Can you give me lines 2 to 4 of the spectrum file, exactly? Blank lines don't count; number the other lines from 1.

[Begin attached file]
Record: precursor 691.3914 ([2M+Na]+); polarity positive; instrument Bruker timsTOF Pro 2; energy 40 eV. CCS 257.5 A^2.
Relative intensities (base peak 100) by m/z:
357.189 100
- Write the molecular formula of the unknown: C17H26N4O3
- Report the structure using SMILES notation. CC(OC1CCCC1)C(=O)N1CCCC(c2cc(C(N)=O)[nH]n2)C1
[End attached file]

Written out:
Relative intensities (base peak 100) by m/z:
357.189 100
- Write the molecular formula of the unknown: C17H26N4O3